The joint misplacement of the sub-holograms will make the wavefronts of the reconstructed image fields misplaced with each other, which would result in the illegibility of the synthetic reconstructed image and thus degrade the image quality. Therefore, for every two adjacent sub-holograms along the motion path of CCD, we reconstruct them with different joint distances and then find out the accurate joint distance between them by evaluating the quality of the corresponding synthetic reconstructed images. In order to assure the accuracy of the evaluation result, we adopt two different but commonly used evaluation approaches, which assess the quality of the reconstructed image from the perspective of the spatial and the frequency domain, respectively. In the spatial domain, the quality of the reconstructed image is assessed according to the image variance [14

14. R. A. Jarvis, “Focus optimization criteria for computer image processing,” Microscope 24, 163–180 (1976).

], which should reach the maximum when the reconstructed image is clearest. In the spatial frequency domain, the quality of the reconstructed image is assessed according to the energy distribution of its spectra [15

15. S. Jutamulia, T. Asakura, R. D. Bahuguna, and P. C. De Guzman, “Autofocusing based on power-spectra analysis,” Appl. Opt. 33(26), 6210–6212 (1994). [CrossRef] [PubMed]

], and the energy ratio between the high and the low spectral components should also reach the maximum when the reconstructed image is clearest. It is considered that the accurate joint distance between each two adjacent sub-holograms, which is corresponding with the clearest synthetic reconstructed image, could be found out if the assessment results of the two approaches are consistent with each other. Then the accurate relative position relationships of the sub-holograms could be confirmed according to all of the identified joint distances, with which the accurate synthetic reconstructed image could be obtained by superposing the reconstruction results of the sub-holograms.

Compared with the traditional reconstruction method proposed in Ref [8

8. J. H. Massig, “Digital off-axis holography with a synthetic aperture,” Opt. Lett. 27(24), 2179–2181 (2002). [CrossRef]

], this method can reconstruct the sub-holograms with arbitrary joint distances and thus can be implemented even when the adjacent sub-holograms have no actually overlapping portions. Moreover, the joint distance between two adjacent sub-holograms could be adjusted with an arbitrary precision by setting the location parameters of the sub-holograms, which could make the joint precision of the sub-holograms reach sub-pixel accuracy.

3. Experiment results

Figure 4
Fig. 4 Experimental setup for recording synthetic aperture digital Fresnel hologram. BS: beam splitters; M: mirrors; MO: microscope objective; PH: pinholes; L: lens; CCD: charge coupled device.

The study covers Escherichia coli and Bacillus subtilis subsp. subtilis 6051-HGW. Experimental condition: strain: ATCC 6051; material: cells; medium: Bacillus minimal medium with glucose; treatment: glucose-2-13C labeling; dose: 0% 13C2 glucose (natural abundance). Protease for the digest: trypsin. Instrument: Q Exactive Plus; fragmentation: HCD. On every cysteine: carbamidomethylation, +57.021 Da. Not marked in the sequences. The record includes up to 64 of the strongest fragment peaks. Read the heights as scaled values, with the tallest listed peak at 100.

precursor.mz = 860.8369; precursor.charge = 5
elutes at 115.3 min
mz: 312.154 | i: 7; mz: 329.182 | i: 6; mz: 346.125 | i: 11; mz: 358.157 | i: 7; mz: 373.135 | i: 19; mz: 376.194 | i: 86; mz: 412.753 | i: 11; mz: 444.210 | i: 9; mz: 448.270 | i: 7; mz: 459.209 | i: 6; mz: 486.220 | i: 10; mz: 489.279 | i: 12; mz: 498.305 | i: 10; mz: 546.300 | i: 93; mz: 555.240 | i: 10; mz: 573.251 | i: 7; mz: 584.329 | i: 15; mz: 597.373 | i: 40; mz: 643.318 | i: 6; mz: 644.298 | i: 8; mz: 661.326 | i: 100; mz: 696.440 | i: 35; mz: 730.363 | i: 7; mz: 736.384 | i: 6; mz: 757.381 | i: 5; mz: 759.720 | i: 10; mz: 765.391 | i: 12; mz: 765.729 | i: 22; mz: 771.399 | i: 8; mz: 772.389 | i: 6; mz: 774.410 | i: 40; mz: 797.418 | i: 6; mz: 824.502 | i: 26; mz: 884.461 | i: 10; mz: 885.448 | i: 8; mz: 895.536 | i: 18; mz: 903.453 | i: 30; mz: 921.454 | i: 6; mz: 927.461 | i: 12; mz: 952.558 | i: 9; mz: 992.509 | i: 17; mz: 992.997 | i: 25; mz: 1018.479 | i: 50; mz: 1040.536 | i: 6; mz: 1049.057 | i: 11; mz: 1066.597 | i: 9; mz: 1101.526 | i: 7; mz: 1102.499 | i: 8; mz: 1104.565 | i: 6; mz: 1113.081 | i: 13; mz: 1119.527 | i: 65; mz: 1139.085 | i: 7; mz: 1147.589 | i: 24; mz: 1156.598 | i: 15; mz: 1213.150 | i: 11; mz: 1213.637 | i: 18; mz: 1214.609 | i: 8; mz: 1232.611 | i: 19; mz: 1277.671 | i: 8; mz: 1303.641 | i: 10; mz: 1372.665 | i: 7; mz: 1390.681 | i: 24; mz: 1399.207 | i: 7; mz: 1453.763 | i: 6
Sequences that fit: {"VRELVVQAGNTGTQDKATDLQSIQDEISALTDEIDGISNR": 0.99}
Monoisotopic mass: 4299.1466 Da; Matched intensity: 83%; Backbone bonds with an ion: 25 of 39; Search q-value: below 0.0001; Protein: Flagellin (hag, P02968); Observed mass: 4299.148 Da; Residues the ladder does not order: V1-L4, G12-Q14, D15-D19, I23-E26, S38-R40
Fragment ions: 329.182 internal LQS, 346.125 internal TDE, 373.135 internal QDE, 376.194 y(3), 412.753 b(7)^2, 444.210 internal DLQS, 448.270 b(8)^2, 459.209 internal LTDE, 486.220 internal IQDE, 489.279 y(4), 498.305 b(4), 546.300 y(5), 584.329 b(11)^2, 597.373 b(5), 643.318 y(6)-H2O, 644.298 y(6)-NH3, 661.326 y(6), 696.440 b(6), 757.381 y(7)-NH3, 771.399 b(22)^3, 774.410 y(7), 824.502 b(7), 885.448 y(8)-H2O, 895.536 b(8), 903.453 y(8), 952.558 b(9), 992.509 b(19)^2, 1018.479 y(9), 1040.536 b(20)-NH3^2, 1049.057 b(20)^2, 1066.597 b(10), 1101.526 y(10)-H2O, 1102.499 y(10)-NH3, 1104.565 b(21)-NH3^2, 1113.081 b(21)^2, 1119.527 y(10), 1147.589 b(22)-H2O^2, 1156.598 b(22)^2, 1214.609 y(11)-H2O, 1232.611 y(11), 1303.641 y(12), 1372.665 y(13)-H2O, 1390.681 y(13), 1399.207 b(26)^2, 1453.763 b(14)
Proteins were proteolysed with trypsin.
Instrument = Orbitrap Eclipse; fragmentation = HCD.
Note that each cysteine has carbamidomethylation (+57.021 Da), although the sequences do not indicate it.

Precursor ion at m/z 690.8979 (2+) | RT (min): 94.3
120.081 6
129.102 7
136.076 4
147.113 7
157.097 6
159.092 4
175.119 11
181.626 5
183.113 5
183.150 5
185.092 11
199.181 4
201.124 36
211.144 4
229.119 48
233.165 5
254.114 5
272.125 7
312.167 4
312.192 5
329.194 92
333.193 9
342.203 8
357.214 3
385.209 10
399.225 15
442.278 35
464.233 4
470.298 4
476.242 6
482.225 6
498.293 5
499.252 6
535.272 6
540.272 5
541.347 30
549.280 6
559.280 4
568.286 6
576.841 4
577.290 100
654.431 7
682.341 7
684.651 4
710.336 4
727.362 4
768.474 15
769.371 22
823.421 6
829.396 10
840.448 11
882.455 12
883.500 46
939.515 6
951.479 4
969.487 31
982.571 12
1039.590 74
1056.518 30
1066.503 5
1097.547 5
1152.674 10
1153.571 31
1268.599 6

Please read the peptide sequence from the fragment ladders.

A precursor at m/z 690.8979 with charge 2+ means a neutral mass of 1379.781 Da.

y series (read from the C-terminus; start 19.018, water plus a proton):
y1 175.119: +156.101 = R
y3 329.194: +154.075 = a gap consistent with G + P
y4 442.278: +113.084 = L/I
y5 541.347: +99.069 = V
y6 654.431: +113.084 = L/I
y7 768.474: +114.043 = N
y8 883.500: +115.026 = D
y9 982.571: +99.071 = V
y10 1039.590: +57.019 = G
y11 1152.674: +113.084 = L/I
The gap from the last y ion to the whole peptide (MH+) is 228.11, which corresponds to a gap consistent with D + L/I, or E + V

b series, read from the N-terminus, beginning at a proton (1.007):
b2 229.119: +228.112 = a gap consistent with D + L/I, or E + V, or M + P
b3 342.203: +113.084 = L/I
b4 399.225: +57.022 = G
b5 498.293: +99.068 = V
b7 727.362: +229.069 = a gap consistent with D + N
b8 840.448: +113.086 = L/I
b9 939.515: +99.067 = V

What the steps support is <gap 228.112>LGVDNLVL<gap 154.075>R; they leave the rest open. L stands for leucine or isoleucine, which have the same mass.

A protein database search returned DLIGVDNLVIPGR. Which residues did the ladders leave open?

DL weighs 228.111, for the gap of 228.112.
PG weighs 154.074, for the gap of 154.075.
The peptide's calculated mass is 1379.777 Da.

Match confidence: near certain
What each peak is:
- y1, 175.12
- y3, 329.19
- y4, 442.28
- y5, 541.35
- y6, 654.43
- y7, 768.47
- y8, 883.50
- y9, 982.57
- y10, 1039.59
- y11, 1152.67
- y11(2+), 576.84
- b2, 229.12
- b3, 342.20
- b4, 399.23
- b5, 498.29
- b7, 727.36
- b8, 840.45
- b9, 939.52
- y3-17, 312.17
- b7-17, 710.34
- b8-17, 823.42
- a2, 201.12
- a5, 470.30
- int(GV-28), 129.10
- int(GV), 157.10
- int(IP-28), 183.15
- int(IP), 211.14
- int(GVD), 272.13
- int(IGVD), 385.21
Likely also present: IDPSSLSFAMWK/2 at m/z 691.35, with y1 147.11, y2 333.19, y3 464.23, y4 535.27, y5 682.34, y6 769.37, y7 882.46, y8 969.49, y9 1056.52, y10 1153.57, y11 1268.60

shows the experimental setup used for recording the synthetic aperture digital Fresnel hologram. The object is a 5# test target with an area of 2.45cm × 2.45cm. The thin beam from a laser (λ = 632.8nm) is divided into two beams by a beam splitter. Then the two beams are separately spatially filtered and collimated to generate the reference and object wave, respectively. The CCD is a black-white type with 1392H × 1040V pixels and 4.65μm × 4.65μm pixel size. A two-dimensional precision translation stage with a resolution of 1.25μm is used for controlling the motion of CCD in the hologram recording plane. The recording distance d is 30.6cm.

The motion path of CCD is shown in Fig. 5(a)
Fig. 5 Recording process of the synthetic aperture digital hologram. (a) Motion path and translation interval of CCD; (b) Synthetic aperture digital hologram obtained by image mosaic.
, the default horizontal and vertical translation intervals are chosen as 6472.5μm and 4835μm, respectively, which are nearly equal to the horizontal and vertical size of the sub-hologram recorded by CCD (L x = 1392 × 4.65μm = 6472.8μm, L y = 1040 × 4.65μm = 4836μm). Therefore, the displacement tolerance of CCD will result in that the accurate joint distance D 0 between every two adjacent sub-holograms might be less or greater than the size L of the sub-hologram. So the accurate synthetic reconstructed image couldn’t be obtained by using the traditional reconstruction method for it is only suitable for the case of that D 0 <L. 4H × 5V sub-holograms are recorded with the motion of CCD and then patched up to a synthetic aperture digital hologram with 5568H × 5020V pixels by image mosaic according to the default relative position relationships in the hologram recording plane (Fig. 5(b)).